In fact, the Jewish teachers said that to take our problems to a pagan court is the same as blaspheming God, for it is in effect saying God doesn’t have an answer to this problem when in fact in their own law, the answer was there. And so they considered it blasphemy against the divine law of God to ever wind up in a courtroom outside of the fellowship of the Jewish people.

And it was an interesting thing, too, that the Roman and the Greek world accommodated this Jewish attitude. They allowed them the right to decide their own cases. In fact, even in the case of Jesus Christ, you know, it was their own decision to do what they wanted with Jesus Christ. They had that right, short of the right of execution, to decide their own cases, and the Romans and the Greeks were very tolerant in that regard. And Roman law was somewhat advanced and - and very, very tolerant in allowing the Jews to do what they wanted in terms of their own decisions.

What is interesting about this, too, is that it translated over into Christianity because the Romans and the Greeks saw Christianity as a form of Judaism, and since they saw it as a form of Judaism, they allowed Christians the same rights they’d always allowed Jews; that is, they could decide their own issues. So there was absolutely no reason for them to wind up in a pagan court. They had no reason to go there because the courts would’ve accepted the decisions they had made in their own community and granted them sanction by the government. So it was ridiculous for them to even wind up in court, but here they were, always going to court.

Well, the reason primarily was they didn’t want to settle it in their own community because they couldn’t get what they wanted and they wanted to gouge each other. So they wanted to drag it into a pagan court and see if they can get more money out of it or more whatever they were after. And in addition to that, in the community in which they lived, particularly in Athens, the law system and the process of litigation was so much a part of life that it became the chief entertainment.

Let me tell you why. In Athens, there were suits and law problems going on continuously. In fact, one historian said everybody in the city of Athens was a lawyer, more or less. I’ll show you why. Let’s say you had a problem with a guy and you wanted to settle it. The first process you followed was known as private arbitration. A private arbitrator was given to you, a private arbitrator was given to him, and a neutral third party was chosen, and those three people were supposed to resolve the problem.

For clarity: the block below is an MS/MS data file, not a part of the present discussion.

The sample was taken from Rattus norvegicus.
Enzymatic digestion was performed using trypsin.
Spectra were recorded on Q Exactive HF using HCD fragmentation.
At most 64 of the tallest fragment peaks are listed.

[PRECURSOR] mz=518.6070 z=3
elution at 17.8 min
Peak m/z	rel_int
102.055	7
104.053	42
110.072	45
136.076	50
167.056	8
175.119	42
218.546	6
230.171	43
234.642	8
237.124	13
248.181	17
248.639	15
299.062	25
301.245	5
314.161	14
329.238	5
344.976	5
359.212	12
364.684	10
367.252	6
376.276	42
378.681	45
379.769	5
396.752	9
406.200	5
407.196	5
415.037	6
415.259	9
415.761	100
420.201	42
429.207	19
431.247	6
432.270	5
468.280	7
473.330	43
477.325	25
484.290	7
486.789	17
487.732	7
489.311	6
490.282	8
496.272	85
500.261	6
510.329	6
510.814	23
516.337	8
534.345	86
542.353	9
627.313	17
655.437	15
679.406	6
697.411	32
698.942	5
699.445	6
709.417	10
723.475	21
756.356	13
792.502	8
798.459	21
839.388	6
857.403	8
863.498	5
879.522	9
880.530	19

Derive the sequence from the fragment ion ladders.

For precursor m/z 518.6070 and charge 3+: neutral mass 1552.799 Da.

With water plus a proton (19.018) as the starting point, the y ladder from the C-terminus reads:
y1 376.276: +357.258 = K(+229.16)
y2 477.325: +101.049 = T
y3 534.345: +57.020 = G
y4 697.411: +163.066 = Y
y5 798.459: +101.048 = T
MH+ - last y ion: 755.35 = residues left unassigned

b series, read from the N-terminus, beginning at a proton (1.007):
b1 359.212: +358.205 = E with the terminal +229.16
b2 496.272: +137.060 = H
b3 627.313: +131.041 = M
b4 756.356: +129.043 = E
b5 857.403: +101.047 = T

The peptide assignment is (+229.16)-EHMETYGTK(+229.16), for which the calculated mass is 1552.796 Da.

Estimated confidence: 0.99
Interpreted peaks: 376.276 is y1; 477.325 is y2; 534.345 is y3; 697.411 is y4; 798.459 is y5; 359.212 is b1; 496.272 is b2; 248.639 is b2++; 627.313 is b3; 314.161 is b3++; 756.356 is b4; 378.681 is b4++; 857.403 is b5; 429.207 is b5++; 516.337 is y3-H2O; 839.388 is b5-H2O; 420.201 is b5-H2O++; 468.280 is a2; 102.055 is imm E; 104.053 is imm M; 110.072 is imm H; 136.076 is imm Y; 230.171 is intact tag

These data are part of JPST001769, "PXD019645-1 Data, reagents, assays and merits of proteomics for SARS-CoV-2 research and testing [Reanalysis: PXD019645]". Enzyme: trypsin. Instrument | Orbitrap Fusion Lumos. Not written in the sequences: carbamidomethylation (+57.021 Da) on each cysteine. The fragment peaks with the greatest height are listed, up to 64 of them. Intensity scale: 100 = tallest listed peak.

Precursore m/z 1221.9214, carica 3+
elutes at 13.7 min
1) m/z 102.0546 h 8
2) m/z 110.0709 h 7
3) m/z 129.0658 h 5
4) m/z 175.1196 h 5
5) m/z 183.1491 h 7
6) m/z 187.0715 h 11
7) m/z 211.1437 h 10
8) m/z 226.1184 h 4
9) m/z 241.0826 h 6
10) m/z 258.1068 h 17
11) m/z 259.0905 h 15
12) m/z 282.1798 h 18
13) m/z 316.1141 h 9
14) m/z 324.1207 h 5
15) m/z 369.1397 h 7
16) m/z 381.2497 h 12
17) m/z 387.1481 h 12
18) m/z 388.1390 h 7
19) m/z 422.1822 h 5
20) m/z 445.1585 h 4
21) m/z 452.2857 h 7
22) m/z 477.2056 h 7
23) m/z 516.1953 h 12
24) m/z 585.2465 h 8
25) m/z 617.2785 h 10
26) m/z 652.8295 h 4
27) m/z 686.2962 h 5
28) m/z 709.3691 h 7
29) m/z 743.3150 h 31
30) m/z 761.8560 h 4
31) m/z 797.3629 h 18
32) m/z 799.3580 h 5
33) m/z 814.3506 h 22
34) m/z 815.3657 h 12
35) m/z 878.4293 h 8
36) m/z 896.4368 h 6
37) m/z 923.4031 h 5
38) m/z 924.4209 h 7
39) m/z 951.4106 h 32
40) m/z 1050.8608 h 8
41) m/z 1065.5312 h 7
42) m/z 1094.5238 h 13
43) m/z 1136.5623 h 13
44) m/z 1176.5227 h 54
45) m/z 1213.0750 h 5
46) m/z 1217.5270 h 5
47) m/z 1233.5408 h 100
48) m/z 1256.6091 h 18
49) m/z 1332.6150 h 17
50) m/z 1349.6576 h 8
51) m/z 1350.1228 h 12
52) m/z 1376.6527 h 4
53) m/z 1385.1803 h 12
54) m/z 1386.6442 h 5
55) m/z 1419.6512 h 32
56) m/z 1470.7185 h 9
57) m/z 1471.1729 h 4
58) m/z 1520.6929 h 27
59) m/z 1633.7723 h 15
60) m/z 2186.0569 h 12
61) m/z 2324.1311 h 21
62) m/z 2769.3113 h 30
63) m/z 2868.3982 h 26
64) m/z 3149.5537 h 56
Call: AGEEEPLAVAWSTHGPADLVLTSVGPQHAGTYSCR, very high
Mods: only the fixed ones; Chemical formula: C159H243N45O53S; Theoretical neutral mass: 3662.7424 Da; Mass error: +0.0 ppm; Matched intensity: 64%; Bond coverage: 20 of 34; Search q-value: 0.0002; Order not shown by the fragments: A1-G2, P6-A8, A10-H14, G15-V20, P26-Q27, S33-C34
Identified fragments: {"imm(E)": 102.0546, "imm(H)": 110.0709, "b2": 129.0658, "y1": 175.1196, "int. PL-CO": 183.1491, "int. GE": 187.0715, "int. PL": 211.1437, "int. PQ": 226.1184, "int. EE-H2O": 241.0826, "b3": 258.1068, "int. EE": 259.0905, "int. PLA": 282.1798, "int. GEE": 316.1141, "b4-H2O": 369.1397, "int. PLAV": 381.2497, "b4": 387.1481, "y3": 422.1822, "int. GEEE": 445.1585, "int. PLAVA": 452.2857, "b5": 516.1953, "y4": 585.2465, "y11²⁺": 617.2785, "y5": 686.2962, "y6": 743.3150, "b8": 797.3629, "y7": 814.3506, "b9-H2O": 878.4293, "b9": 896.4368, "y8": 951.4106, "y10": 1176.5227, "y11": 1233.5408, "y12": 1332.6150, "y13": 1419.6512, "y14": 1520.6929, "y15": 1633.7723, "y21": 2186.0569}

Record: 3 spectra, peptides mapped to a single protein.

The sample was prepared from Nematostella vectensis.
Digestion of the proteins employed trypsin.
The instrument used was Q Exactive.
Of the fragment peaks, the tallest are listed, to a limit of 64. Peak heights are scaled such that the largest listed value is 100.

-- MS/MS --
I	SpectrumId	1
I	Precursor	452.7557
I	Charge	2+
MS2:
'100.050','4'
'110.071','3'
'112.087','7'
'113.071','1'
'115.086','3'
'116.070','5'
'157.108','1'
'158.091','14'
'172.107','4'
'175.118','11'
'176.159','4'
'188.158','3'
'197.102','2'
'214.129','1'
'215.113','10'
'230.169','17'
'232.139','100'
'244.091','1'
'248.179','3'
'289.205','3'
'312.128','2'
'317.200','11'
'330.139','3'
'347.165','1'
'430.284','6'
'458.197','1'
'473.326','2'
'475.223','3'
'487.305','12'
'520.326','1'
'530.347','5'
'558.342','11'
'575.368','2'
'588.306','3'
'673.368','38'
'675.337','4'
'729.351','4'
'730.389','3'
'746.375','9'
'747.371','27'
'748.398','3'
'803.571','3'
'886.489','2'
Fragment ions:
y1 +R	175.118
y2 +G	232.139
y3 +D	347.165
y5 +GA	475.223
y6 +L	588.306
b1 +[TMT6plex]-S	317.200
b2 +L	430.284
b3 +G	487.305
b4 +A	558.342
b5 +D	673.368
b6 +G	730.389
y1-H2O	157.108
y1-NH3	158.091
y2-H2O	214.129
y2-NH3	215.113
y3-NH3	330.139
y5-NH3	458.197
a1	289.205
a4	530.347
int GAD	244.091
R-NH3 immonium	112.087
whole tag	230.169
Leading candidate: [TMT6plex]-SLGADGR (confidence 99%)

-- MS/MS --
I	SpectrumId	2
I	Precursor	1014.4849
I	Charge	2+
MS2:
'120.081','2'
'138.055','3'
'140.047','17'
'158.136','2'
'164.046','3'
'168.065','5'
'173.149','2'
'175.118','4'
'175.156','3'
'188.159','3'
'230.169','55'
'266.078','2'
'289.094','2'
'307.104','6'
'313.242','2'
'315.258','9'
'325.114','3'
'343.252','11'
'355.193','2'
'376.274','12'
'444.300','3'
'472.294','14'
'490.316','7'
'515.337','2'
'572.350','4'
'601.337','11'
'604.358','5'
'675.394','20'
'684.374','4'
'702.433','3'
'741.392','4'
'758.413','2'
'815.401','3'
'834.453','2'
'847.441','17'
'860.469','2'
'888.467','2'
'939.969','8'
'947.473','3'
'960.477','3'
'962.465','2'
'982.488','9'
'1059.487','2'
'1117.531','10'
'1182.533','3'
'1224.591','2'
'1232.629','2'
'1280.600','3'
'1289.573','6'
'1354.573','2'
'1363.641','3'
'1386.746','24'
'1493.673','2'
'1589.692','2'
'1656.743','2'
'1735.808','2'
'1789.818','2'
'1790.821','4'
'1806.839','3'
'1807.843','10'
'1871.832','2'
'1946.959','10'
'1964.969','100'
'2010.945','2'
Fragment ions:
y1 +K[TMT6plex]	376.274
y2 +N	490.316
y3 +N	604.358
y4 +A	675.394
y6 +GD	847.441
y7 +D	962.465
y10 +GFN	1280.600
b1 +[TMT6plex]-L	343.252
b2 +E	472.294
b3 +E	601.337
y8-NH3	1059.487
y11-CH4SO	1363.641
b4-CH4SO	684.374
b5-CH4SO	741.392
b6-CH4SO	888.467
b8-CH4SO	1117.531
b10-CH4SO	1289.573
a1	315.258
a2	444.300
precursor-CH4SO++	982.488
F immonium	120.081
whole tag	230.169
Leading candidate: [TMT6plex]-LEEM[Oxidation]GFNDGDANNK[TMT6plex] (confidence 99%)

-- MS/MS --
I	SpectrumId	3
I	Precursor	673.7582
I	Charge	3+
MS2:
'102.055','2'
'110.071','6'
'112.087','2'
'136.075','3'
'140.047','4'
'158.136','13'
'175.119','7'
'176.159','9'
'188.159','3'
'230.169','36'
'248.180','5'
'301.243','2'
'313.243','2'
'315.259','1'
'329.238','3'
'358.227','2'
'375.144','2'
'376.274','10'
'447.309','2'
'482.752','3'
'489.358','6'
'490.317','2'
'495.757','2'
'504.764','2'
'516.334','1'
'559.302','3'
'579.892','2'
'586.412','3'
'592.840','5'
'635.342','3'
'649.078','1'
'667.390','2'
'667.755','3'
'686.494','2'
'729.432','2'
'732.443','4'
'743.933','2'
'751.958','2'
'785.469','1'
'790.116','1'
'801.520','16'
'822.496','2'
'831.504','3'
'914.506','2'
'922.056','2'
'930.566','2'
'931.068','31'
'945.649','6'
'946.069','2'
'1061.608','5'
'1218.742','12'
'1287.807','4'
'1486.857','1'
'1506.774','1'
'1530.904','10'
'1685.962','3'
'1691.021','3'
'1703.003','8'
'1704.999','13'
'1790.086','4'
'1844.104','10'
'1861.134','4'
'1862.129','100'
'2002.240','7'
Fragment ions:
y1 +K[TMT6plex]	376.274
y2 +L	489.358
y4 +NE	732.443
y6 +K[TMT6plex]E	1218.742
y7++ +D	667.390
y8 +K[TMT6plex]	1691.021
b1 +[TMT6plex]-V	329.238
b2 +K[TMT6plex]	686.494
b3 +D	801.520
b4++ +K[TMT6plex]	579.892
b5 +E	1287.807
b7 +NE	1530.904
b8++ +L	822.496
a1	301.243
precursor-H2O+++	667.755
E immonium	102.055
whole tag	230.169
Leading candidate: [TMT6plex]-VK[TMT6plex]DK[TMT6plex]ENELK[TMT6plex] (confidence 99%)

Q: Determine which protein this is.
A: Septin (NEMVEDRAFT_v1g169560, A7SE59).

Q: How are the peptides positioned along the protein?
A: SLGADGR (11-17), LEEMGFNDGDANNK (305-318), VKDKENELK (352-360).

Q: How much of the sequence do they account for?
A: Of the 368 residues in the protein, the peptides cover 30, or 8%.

If those three people couldn’t come to any agreement and couldn’t solve the problem, then your case was turned over to a court known as the Forty, and the Forty would appoint another arbitrator. There were certain public arbitrators, not private, now, but public like a public defender. Everybody 60 years old, for the duration of his 60th year, served the community as a public arbitrator. And so if you couldn’t get your thing settled by private arbitration, then public arbitrators were assigned to your case.

Now, if that didn’t do it, there was a multiple-jury court in Athens made up of 201 people for small cases, and we have records of anywhere from 1,000 to 6,000 people for big cases. You could have a jury of 6,000 people in your court case. Talk about a hung jury. How’d you like to try to convince all them? Well, it was a majority situation but the idea simply being this: that with juries that big, and with the process this involved, everybody got into it.

Everybody in his 60th year, knowing he’d have to be a public arbitrator, would have some sense of knowledge about the courtroom process, and all the jurors in those large juries were 30 years and older, so by the time you hit 30, you’d be involved in all of that. Law was a big deal and as I said, everybody was more or less a lawyer. If you weren’t really in on the case, you were in on it in terms of sharing your opinion, discussion, and everything else because it was so much a way of life.